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3 Year-End Healthcare Moves to Make

By Maurie Backman - Dec 13, 2019 at 9:36AM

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Get moving -- it could make a huge difference financially.

Healthcare is a major expense for working Americans of all income levels, and a few smart moves on your part in the next couple of weeks could help you eke out savings that make your medical expenses more affordable. Here's what to focus on.

1. Use up your flexible spending account funds

If you put money into a flexible spending account (FSA) for 2019, you may get the option to carry a certain portion of your balance into 2020 or deplete your plan balance in early 2020. But even with those choices on the table, if you have a lot of money left in your FSA at present, you'll want to make sure to use up the amount you can't carry forward. If you don't, you'll effectively forfeit money.

If you don't have any medical appointments coming in the next few weeks, see if any of your recurring prescriptions are eligible for renewal and pay your copays now to use up your FSA funds. You can also try loading up on supplies that are FSA-eligible, like bandages and sunscreen. And if your eyeglasses could use a refresh (or more importantly, a new prescription), now's a good time to invest in a new pair.

Bottle of pills spilled over

IMAGE SOURCE: GETTY IMAGES.

2. Max out your health savings account contribution

The great thing about health savings accounts (HSAs) is that, unlike FSAs, their funds don't expire. In fact, a good way to really benefit from an HSA is to contribute more money than you need for near-term healthcare expenses and carry the rest forward, all the while investing your unused balance for added growth.

But whereas you need to commit to an FSA contribution in advance of the calendar year it applies to, with an HSA, you can change your contributions during the year. As such, if you haven't yet maxed out your 2019 HSA and you have money available to add to it, it pays to get moving.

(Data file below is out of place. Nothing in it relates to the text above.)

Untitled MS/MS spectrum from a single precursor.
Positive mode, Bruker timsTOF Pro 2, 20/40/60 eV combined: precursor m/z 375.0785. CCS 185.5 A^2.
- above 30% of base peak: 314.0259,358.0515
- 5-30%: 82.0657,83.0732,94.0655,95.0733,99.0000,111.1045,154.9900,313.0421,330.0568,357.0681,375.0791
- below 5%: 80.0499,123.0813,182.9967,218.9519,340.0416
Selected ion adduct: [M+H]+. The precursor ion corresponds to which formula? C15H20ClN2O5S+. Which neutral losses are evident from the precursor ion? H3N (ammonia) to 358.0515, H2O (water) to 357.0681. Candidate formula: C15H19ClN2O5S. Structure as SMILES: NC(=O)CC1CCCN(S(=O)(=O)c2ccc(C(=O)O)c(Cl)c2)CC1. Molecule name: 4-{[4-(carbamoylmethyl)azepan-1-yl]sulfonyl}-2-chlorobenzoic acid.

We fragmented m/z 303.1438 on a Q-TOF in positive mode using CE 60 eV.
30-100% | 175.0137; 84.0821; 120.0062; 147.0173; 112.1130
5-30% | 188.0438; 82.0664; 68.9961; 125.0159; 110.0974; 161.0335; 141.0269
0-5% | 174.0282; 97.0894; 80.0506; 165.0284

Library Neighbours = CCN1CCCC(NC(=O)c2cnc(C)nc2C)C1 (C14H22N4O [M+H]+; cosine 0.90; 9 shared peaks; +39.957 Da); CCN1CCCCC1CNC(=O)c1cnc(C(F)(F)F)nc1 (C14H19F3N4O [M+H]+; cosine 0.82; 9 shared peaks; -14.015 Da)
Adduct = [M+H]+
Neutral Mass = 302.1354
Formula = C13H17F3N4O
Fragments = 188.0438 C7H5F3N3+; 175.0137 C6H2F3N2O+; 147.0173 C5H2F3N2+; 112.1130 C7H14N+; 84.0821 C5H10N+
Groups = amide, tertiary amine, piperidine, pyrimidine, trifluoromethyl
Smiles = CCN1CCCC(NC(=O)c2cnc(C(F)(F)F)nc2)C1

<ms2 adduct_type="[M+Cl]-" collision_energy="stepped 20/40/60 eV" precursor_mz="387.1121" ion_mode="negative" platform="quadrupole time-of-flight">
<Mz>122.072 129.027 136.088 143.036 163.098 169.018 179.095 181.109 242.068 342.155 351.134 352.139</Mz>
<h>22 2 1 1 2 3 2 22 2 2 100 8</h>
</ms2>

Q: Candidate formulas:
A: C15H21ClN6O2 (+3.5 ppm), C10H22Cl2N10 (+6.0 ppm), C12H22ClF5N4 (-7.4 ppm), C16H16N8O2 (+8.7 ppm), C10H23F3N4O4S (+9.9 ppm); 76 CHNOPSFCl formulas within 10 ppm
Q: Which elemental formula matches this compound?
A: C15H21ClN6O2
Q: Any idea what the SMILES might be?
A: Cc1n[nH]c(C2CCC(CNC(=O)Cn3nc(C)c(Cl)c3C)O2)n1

HSA contributions go in with pre-tax dollars, just like traditional IRAs and 401(k)s, so the more money you put in, the less tax you pay the IRS. For the current year, you can contribute up to $3,500 to an HSA if you're doing so on your own behalf, or up to $7,000 if you're contributing at the family level. But don't delay -- you don't want to miss the opportunity to increase your contribution.

3. Bunch your medical expenses to claim a higher tax deduction

Because the standard deduction is so much higher than it used to be, it makes less sense for taxpayers to itemize on their returns. But it you pay a lot of mortgage interest and state and local tax, and you have a lot of medical expenses relative to your income, then itemizing could make sense for your 2019 return.

You can deduct medical expenses that exceed 10% of your adjusted gross income (AGI). If your AGI for 2019 is $50,000, and you spend $5,200 on medical costs this year, you'll get a $200 deduction.

It could pay to employ a strategy known as bunching your deductions on your tax return, where you cram extra expenses into a single tax year rather than spreading them out as per usual over two tax years (or more). Here's how that might apply to your medical expenses: Let's say you typically undergo an expensive test every January. If you already have a lot of medical expenses this year, moving that test up to December could make sense for tax-filing purposes.

It may not make sense to itemize the following year, as a result, but you'll snag a higher deduction for 2019. In our example, moving up a test that costs you $400 out of pocket so that it's done in 2019 raises your deduction from $200 to $600.

Healthcare may be a burden, but managing it wisely can make it a less stressful spending category for you. Make these important moves before 2019 wraps up so you don't end up losing money you've already set aside for medical purposes or miss the opportunity to shield more of your income from taxes.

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